Other State Attorney Generals have followed Schneiderman off of the settlement group. By October, the blatant illegality of what the five “robo-signing” banks were up to was becoming really plainly obvious:

A Florida lawyer says financial institutions, trying to rush through thousands of home foreclosures, hired hair stylists, Walmart floor workers and former assembly line employees to work as the "foreclosure experts" that have come to be known as robo-signers.

[…]

The testimony is from 150 robo-signers -- so called because some of them signed as many as 10,000 affidavits a month.

By November 2011, three other State AG's had left the group and the Obama Administration's responses were becoming increasingly unsatisfactory:

To date, the Obama administration has attempted a seemingly endless number of programs designed to prevent foreclosures and heal the housing market. Each has been introduced with great fanfare and as an innovation that will not suffer from the failures of the previous program. Each has then failed.

One of the casualties of the foreclosure crisis in late 2011 was a firm that threw a Halloween bash in which employees dressed up as people who had lost their homes. Thankfully, the firm went bankrupt three weeks later.

 

In December, the State AG's that were still part of the national settlement was only 43 as the number of drop-outs was now seven. Still more illegality had been uncovered:

A criminal investigator for the Nevada Attorney General’s office said that out of tens of thousands of documents from LPS that his investigation of the fraud examined, an overwhelming majority seemed suspicious.

“It’s hard to find [a document] that you wouldn’t be suspicious of,” the investigator said, adding that legitimate documents from the company seemed to be the exception instead of the rule.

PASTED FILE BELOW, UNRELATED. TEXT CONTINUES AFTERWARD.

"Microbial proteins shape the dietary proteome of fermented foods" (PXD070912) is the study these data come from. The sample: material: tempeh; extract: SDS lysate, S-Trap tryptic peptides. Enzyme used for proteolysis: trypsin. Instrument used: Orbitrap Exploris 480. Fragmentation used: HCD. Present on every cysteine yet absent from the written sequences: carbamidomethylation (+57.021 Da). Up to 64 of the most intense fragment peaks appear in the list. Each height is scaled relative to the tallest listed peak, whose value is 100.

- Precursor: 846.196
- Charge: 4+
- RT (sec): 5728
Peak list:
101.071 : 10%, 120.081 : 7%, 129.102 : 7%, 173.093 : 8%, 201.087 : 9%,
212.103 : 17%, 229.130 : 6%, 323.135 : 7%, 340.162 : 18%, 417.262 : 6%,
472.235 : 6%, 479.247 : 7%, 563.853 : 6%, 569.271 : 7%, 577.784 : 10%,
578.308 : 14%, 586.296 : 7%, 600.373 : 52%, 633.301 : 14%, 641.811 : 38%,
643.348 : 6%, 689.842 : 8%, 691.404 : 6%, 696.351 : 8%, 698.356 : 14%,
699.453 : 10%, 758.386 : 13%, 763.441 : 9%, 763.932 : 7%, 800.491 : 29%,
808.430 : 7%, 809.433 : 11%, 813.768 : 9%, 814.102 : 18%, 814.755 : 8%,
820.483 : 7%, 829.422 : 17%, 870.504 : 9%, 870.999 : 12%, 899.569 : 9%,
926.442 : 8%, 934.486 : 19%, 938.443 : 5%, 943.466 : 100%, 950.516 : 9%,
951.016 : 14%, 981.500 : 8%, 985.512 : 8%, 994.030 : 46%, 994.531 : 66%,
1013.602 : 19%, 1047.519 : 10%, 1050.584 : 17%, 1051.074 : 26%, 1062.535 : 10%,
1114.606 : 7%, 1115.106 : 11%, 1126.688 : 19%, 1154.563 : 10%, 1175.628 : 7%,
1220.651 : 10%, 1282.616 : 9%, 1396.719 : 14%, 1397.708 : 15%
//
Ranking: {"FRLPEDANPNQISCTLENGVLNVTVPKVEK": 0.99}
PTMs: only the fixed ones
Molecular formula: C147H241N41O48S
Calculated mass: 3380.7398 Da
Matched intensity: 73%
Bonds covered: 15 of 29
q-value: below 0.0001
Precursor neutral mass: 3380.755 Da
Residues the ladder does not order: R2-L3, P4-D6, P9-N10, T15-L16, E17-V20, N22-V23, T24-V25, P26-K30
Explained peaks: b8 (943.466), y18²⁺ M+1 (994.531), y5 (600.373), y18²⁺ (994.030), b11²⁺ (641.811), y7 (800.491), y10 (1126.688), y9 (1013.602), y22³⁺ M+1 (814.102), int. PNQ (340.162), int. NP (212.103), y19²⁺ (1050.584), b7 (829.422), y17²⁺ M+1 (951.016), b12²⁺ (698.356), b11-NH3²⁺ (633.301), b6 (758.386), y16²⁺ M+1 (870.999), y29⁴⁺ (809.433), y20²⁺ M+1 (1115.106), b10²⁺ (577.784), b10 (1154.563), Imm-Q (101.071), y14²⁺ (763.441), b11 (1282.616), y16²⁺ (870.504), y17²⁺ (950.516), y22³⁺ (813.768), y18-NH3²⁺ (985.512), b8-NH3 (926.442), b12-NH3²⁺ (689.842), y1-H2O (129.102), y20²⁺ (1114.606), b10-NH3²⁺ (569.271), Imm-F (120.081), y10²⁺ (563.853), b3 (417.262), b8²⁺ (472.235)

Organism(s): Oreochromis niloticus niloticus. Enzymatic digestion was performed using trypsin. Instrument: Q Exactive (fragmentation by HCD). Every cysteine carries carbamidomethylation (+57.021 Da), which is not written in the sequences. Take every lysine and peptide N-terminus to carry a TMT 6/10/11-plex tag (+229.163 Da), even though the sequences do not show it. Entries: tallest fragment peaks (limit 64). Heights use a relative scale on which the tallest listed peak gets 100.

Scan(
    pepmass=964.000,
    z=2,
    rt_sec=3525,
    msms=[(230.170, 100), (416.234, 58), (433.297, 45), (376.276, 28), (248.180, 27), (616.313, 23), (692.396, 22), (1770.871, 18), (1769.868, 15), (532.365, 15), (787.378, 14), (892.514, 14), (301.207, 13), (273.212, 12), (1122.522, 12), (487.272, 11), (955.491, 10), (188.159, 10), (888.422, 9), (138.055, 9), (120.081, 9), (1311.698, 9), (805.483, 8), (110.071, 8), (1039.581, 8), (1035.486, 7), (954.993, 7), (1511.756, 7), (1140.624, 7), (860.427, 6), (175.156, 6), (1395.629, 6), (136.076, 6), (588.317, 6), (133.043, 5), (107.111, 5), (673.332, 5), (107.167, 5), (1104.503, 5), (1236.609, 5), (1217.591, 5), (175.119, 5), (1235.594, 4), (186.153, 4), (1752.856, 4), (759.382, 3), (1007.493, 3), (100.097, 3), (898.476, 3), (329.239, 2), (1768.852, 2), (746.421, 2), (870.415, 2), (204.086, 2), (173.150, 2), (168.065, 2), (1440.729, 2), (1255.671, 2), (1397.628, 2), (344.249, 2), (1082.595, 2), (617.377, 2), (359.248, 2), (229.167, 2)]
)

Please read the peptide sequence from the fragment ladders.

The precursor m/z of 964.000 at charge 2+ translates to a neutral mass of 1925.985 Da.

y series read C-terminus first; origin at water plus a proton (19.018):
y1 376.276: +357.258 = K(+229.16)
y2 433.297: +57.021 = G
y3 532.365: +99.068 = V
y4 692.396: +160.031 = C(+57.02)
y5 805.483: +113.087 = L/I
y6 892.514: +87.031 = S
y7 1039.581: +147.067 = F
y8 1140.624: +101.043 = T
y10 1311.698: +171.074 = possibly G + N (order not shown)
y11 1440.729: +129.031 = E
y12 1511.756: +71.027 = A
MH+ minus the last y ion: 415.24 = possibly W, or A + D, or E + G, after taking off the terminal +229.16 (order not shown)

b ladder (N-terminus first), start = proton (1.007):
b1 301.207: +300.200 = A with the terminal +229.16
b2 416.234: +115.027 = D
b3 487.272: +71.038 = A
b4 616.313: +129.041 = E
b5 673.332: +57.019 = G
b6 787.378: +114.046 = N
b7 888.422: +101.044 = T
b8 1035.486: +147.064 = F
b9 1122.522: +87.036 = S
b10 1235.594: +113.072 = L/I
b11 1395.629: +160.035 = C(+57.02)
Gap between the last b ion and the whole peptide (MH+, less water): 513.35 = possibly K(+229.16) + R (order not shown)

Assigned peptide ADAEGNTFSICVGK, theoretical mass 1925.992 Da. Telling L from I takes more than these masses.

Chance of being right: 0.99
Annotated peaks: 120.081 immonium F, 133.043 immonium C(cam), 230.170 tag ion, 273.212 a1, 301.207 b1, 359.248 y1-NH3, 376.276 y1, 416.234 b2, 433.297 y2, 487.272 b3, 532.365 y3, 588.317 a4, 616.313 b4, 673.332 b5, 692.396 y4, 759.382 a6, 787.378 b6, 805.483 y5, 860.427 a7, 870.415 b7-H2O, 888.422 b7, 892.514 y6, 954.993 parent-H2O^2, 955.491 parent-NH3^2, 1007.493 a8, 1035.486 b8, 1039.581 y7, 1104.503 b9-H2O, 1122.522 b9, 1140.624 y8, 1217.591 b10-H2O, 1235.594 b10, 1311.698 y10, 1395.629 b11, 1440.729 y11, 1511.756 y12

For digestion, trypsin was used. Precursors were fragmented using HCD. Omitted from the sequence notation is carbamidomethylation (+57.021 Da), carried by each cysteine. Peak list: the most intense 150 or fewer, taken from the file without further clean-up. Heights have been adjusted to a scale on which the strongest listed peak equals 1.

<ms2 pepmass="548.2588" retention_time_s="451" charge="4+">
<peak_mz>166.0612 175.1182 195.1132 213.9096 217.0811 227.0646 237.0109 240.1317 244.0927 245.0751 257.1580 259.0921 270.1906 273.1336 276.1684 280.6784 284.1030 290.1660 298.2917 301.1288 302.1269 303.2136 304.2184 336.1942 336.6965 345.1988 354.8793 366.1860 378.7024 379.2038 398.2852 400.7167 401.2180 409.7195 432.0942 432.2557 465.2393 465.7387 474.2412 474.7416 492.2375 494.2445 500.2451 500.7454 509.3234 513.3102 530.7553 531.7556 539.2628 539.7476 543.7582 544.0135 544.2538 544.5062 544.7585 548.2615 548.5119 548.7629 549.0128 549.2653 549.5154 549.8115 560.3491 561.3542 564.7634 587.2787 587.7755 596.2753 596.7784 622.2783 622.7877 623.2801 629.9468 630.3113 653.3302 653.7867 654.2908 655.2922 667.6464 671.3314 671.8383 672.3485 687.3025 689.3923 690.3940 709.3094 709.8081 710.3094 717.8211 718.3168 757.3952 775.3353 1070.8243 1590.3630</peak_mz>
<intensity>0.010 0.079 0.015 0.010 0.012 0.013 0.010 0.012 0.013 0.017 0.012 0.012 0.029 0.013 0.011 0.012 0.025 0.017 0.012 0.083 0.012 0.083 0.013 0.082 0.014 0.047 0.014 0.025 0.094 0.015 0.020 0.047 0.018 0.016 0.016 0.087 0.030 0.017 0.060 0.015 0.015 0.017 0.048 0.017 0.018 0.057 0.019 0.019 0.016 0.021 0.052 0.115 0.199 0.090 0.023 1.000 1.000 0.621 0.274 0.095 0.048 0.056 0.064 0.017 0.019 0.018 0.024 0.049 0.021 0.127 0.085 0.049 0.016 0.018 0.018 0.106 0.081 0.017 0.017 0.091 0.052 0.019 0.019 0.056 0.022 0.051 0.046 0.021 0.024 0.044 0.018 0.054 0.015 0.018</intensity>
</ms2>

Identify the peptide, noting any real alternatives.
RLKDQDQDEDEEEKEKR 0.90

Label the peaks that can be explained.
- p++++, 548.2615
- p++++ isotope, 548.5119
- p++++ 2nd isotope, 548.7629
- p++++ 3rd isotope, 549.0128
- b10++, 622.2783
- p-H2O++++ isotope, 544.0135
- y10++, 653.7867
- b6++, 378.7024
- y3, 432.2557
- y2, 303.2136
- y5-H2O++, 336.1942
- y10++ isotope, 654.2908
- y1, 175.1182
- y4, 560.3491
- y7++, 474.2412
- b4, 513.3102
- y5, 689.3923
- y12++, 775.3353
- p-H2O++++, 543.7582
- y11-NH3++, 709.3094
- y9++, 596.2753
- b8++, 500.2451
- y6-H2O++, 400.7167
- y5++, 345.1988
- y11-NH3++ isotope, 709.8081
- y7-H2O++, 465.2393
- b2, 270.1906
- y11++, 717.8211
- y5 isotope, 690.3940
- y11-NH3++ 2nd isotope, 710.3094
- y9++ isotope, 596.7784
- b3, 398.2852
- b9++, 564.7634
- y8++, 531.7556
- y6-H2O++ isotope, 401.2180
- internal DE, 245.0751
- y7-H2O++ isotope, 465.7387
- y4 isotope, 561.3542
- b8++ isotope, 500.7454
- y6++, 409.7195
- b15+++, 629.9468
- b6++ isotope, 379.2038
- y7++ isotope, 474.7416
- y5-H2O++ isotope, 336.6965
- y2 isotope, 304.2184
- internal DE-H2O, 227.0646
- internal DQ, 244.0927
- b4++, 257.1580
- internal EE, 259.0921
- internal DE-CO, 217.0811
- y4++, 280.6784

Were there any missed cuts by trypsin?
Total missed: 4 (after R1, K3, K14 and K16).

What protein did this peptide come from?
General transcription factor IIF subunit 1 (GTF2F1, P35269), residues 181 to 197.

It wasn’t just the signatures that were fraudulent. According to the investigator, some of the forged documents contained information that had not been verified by those signing them. This sometimes led to the wrongful foreclosure of houses because of the innacuracies [sic].

“One out of every 69 homes in America received a foreclosure filing last year,” and with “newly aggressive Attorneys General investigating, and a new Occupy Our Homes movement raising awareness of the crimes, I [FireDogLake blogger David Dayen] think that the prediction of a resolution to processing problems will be just as shortsighted as ever.”

Foreclosures have been a very serious problem, but much worse is down the road. “Foreclosures were in full delay mode in 2011,” which means that “only” 804,000 homes were repossessed and “foreclosure filings jumped 21 percent in the third quarter of 2011,” meaning that banks are clearing up their procedures and clearing their decks for many, many more foreclosures. We're expecting foreclosures to jump even further in 2012. “[T]he New York Federal Reserve anticipates that 3.6 million foreclosures will occur in the next two years.”